Also, continuing with the spoilers… the machines used “cymeks” at certain points during the war. These were combat machines with disembodied human brains controlling them. However, at the very end of the war, humanity traps the machines within a shield that scrambled the artificial intelligence neural nets (but not human brains). Trapped in this way, the machine forces were rendered impotent while the humans took 20 years to rebuild their forces to come finish the job. In all that time, the machines never found a way to break through the shielding to get at the humans. I find it odd that it never occured to them to either create some new cymeks (admittedly, they had some problems controlling the original cymeks, but they were in a fairly desperate situation), or to create radio-controlled battleships. They couldn’t be as sophisticated as the ones with AIs loaded into them, and the radio control would introduce some minor lag… but early on the machine forces vastly outnumbered the humans, and the only thing holding them back was the shield. It makes no sense that they wouldn’t have at least considered those two options for getting around that. (They did end up sending simple, mindless automatons out to try to wreak havoc).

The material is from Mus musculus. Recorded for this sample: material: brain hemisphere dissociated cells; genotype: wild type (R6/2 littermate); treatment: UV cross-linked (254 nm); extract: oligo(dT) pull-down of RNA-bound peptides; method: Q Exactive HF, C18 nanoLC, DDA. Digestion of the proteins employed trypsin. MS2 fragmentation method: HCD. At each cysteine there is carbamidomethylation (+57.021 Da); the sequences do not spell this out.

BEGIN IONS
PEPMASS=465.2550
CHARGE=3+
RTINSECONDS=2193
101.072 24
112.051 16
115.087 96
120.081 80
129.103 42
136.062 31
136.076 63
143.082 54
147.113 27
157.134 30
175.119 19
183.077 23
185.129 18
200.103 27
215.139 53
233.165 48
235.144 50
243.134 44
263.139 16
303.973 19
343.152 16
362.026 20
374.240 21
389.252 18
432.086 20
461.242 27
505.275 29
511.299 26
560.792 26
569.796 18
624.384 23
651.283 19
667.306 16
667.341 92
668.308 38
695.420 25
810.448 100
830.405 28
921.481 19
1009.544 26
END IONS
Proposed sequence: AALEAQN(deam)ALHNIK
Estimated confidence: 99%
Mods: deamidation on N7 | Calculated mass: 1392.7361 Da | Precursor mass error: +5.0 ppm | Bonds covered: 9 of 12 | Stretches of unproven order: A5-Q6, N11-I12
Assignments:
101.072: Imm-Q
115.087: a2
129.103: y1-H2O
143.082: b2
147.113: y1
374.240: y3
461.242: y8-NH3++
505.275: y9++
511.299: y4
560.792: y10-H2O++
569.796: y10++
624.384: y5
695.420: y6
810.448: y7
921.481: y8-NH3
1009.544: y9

One Response to “Dune Prequel”

  1. rez Says:

    “The writing is overly verbose in a great many places, caused, I think, by the fact that each of them seems to try to tell at least 3 stories at once.”

    Sounds a lot like some of your blog posts. :P